A common praise for a book is that the reader “couldn’t put it down.” But David Marr’s new book, Killing for Country, which documents his family’s history as professional killers of Aborigines in New South Wales and Queensland in the mid-1800s, is a eulogy he must continue to belittle.
It’s not just the brutality of the large-scale murders documented by Marr that requires regular pauses, but also the voices of white people discussing them – either in the coldest pragmatic terms or in terms of horror.
The frightening fact is that no matter what was actually known or protested at the time, the killings did not stop.
Marr’s story documents events that were not just cases of roundups of Native people accused of crimes, or events that occurred in the early years of white settlement, but also systemic shootings and poisonings of people living on land they had lived on for thousands of years. years old, or who have perhaps adapted to peaceful life in train stations, or even to work in the city.
This continued at least until the 1890s.
The immediate horror of history clashes horribly with our self-image and the noble ambitions of those who oversaw the federation and the drafting of our Constitution, as the former judge in Chief Justice Robert French in a speech to the National Press Club this week.
Noting resonances with the current referendum debate, French cited some of the opponents of federation and the constitution at the time, with one contributor observing that “the people are not ready to federate; he does not know what it means; (and) their leaders and their newspapers are not intelligent enough or honest enough to try to teach them what that means.”
He quoted the then Premier of Queensland, Samuel Griffith, observing that “there is no doubt that here, as everywhere, there will be timid men who are afraid to try anything new; but when has anyone ever achieved a great thing without risking something? .
French observed: “The Australian spirit evoked by the slogan ‘I don’t know, vote no’ is but a poor shadow of the spirit which framed our Constitution.” It invites us into passivity full of resentment and lack of investigation.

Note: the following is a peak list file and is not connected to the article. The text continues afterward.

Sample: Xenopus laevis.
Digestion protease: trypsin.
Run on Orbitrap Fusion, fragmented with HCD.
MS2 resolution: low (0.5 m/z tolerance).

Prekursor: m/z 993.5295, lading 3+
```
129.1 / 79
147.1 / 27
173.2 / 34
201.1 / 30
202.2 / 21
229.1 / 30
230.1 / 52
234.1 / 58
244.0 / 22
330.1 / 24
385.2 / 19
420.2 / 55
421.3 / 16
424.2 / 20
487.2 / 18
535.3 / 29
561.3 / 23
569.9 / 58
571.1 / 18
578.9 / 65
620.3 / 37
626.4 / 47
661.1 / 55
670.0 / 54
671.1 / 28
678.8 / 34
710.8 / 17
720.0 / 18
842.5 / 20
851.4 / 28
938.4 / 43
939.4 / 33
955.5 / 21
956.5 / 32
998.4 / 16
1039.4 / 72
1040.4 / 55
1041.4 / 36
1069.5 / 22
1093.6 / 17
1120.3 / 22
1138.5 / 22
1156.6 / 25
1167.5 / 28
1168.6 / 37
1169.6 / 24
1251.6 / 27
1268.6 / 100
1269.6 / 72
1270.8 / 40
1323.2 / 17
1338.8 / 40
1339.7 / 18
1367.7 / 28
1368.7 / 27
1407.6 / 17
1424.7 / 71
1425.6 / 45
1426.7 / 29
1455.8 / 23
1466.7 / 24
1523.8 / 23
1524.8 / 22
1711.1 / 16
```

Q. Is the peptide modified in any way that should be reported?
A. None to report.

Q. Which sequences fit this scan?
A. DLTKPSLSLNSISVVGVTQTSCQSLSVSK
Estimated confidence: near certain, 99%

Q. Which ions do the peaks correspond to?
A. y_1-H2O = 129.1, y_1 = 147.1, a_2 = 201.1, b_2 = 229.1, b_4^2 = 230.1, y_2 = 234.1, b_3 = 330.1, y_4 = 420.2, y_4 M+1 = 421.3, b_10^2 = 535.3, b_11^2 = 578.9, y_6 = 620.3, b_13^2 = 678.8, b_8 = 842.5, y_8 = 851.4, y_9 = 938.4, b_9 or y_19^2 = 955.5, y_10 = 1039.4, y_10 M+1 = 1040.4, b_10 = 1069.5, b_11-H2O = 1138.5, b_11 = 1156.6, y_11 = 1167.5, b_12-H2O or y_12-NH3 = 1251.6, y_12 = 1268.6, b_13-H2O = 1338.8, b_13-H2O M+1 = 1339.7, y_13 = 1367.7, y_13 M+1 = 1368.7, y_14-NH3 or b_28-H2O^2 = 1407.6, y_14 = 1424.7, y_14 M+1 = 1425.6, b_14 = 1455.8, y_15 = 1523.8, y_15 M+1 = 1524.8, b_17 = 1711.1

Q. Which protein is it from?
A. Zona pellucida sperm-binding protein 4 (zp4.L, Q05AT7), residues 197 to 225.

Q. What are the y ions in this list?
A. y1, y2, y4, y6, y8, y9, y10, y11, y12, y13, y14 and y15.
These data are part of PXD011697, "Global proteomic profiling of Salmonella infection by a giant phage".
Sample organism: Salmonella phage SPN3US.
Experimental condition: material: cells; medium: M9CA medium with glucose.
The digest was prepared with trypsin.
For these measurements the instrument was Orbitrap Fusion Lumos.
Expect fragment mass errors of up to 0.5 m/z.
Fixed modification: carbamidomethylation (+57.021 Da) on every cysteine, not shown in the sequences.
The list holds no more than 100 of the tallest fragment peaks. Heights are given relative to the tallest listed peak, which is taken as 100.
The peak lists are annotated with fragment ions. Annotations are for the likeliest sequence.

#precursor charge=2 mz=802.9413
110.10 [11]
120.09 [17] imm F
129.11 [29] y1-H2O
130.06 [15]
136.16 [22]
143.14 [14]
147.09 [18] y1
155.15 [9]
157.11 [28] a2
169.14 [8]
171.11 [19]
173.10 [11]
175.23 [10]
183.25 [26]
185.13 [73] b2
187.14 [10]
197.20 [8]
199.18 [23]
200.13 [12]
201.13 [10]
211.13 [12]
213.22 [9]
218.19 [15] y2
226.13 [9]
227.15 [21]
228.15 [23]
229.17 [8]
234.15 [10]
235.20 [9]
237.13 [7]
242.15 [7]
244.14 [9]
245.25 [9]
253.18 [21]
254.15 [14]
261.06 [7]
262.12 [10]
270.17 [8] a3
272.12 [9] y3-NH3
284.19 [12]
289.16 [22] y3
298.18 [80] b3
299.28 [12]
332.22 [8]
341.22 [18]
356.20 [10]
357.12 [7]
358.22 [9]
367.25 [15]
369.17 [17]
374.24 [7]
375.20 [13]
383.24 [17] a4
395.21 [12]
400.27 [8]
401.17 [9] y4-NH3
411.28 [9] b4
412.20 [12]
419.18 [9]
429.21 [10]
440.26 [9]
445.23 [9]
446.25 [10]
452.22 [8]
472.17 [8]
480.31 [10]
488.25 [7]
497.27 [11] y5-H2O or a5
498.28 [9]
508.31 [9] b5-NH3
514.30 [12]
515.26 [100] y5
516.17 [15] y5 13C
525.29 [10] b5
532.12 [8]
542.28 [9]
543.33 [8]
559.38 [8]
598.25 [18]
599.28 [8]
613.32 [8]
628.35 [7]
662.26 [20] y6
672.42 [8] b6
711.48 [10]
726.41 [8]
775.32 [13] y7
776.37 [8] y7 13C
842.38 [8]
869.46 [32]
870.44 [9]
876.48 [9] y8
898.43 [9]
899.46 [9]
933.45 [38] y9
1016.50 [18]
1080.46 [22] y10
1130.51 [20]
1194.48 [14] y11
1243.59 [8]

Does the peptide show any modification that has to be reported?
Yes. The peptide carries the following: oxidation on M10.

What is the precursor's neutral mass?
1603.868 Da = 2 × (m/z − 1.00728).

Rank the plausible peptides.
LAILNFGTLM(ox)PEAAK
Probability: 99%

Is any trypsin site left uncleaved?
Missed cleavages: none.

Connecting the past to the future
Headlines from the former chief justice’s speech focused on his assertion that, in his view, the Voice posed no constitutional or legal risk.
But his speech also manages to connect, in a way that has often not been possible, the past and the future enshrined in the Voice debate.
“It doesn’t take a sweeping view of history to conclude that colonization did not bring absolute benefits to our First Peoples,” he said. “Nor does it take complicated logic to conclude that we are living today with the intergenerational effects of this collision.”
Whatever your opinion on the idea of The Voice, it’s not just about the abhorrent racism revealed by the debate over it – which has seen Indigenous people on both sides of the debate subjected to abuse and threats of death – it is also about the spectacular failure, hypocrisy and opportunism that has repeatedly manifested itself among our politicians and which has already marked this as another ugly chapter in our history.
The willingness of some sections of the media to perpetuate misinformation, and other sections of the media to get lost in attempts to unbalance, has made a reasonably rational debate on what a permanent advisory body to parliament and the government is almost impossible. the executive, whose actual mandate would be defined and controlled by parliament, which could have both symbolic and practical significance for Indigenous Australians.
Once again it seems that our leaders and our newspapers “are not intelligent enough or honest enough to try to teach Australians what this means”.
And it’s not because these leaders didn’t know it.